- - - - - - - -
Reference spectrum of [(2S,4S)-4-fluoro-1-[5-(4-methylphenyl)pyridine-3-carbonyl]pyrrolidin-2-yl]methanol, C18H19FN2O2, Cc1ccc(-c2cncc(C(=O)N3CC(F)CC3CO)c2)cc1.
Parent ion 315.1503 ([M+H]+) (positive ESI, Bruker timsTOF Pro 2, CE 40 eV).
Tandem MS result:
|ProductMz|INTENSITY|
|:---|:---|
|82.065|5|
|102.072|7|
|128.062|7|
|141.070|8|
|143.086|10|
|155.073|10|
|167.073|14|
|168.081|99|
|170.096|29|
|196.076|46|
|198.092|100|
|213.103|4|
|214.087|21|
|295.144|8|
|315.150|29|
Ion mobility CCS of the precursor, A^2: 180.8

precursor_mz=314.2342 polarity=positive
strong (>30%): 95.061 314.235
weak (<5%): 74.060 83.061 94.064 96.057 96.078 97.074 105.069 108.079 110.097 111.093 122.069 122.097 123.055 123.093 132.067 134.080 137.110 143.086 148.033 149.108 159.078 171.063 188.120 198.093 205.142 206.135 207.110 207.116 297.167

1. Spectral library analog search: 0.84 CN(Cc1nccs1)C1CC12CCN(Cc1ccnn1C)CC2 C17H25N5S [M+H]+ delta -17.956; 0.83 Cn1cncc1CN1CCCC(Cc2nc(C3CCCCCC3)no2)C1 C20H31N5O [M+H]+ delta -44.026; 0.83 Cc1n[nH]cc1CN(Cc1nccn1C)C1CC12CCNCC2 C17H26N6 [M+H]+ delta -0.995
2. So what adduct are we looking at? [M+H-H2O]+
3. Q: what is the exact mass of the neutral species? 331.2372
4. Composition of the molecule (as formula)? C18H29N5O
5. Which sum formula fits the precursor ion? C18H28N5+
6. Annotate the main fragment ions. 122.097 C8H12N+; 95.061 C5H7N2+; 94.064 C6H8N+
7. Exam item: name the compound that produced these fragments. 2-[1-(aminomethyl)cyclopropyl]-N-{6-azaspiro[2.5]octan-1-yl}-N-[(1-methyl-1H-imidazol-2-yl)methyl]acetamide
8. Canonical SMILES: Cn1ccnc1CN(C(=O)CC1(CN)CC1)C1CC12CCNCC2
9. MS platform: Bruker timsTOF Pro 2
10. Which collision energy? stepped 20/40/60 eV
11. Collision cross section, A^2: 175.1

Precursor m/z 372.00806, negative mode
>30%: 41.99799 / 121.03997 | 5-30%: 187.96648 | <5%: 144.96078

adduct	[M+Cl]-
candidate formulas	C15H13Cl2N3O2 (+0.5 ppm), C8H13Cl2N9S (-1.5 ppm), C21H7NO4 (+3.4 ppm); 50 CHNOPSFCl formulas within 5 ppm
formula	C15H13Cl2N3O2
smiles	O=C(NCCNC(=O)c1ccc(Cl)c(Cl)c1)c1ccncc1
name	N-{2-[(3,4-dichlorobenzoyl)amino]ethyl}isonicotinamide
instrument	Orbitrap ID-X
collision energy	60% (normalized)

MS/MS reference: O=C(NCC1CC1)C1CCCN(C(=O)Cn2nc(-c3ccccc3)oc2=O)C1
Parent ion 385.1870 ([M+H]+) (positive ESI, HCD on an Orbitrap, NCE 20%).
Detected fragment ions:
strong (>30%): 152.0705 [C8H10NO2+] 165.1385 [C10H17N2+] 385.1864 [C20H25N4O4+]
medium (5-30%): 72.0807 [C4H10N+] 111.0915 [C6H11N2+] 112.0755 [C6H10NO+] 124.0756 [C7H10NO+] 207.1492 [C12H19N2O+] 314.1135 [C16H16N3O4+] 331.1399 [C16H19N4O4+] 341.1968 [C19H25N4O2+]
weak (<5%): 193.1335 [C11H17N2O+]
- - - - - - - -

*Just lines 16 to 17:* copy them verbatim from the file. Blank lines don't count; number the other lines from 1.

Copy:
|198.092|100|
|213.103|4|